Houston’s Mayor and Fire Chief are at odds with the Houston Professional Fire Fighters Association over aging fire engines.

At one point last month, 22 units were in need of A/C repair as the city faced triple-digit temperatures, reported the Houston Chronicle. Last month, the Houston Professional Fire Fighters Association’s president, Marty Lancton, wrote a letter to Mayor Sylvester Turner, stating that firefighters in bunker gear face heightened risk for heat exhaustion and illness without air conditioning.

But, in a statement, Fire Chief Sam Pena pointed out that staff members have been working on fixing A/C, and the city has updated the fleet, with increased replacement funding for fire equipment over the past year.

Since July 2018, the City of Houston has purchased and received 18 fire engines, two ladder trucks, and one tower apparatus. In the same time period, the city purchased 24 ambulances and seven incident command vehicles, as well as 10 emergency rescue/support units built on a Ford F-250 4x4 Crew Cab for transporting personnel and towing rescue/evacuation boats.

Fleet Management Director Vic Ayres told Government Fleet that, like many other government fleets, the city’s vehicle replacement budget comes from the general fund. But in recent years, the city fleet has received more funding than in the past.

“Since the mayor’s taken office, our budget has gone from $20 million in the general fund to $30 million. And that’s the budget. That doesn’t include supplemental funding that may be available depending on how the revenue’s coming in. So we’ve basically been able to increase the fire department funding from a sporadic funding methodology to where they’re getting just over $10 million a year for equipment. And that has been hugely successful in helping us address some of the issues that we’ve been confronted with,” Ayres explained.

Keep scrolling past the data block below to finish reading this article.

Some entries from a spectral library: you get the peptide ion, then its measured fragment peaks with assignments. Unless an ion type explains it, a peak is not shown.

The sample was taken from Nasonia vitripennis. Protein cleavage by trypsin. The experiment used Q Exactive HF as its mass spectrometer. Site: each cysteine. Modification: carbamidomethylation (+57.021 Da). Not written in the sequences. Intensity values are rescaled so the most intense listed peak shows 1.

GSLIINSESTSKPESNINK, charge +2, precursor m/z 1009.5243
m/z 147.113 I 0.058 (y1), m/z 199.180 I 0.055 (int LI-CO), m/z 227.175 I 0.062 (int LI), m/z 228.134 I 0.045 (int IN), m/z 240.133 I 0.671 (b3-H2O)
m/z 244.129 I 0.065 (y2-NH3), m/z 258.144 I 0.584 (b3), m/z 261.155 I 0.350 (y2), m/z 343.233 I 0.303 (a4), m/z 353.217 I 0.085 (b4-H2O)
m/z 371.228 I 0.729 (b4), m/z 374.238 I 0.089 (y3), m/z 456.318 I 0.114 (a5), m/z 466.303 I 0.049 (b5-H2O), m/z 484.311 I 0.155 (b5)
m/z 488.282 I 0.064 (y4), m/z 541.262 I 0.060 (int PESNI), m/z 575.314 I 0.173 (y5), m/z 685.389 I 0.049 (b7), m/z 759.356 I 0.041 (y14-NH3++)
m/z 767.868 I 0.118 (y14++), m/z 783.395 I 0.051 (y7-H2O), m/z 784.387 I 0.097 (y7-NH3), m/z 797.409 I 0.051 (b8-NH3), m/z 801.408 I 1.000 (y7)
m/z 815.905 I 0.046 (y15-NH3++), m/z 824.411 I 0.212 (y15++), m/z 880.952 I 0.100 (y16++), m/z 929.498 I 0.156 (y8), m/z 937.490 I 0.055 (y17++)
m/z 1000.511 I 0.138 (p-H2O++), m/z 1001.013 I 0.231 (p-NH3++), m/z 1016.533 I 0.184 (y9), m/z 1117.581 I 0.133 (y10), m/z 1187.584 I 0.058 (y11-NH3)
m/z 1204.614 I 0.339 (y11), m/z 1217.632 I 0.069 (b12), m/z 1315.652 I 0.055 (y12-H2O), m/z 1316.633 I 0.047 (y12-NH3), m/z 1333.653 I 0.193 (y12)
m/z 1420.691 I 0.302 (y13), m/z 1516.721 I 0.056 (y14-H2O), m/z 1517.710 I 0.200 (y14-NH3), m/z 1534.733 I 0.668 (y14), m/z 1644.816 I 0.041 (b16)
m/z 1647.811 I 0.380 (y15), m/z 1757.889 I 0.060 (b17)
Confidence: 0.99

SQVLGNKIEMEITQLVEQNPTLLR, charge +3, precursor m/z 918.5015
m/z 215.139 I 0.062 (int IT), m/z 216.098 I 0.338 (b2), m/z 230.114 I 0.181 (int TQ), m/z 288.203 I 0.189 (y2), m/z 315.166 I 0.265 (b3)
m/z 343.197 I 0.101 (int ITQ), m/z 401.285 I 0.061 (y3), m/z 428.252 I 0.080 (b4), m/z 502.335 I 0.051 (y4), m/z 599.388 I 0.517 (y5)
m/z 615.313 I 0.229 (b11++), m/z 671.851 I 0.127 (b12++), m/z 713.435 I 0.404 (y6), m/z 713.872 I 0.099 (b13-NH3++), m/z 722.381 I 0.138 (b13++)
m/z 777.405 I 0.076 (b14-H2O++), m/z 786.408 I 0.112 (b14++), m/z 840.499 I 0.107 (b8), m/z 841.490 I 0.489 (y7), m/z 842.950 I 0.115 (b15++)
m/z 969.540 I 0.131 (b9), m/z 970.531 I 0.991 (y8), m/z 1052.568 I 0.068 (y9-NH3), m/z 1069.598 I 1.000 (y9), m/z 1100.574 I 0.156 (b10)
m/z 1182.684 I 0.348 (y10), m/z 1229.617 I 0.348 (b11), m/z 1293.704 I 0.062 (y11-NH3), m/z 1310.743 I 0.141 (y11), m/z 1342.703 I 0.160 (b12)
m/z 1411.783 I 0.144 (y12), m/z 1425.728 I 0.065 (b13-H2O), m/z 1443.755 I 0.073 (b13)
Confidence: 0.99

Harry Hayes, chief operating officer for the city, pointed to the upcoming mayoral elections as part of the motivation for this conflict between the union and the mayor. Several mayoral candidates have already spoken on the city’s fire department fleet.

To ensure vehicles were repaired with minimal downtime, the city’s Fleet Management Department contracted with two outside vendors to assist fleet staff in making A/C repairs during evenings and weekends.

“When the first instinct is to blame the mayor with no regard for the hardworking city of Houston fleet management employees working nights and weekends to fix AC in HFD apparatus, you know this is not air conditioning,” Mayor Sylvester’s Press Secretary Mary Benton tweeted shortly after the letter was released.

As of last week, A/C repairs were still in progress.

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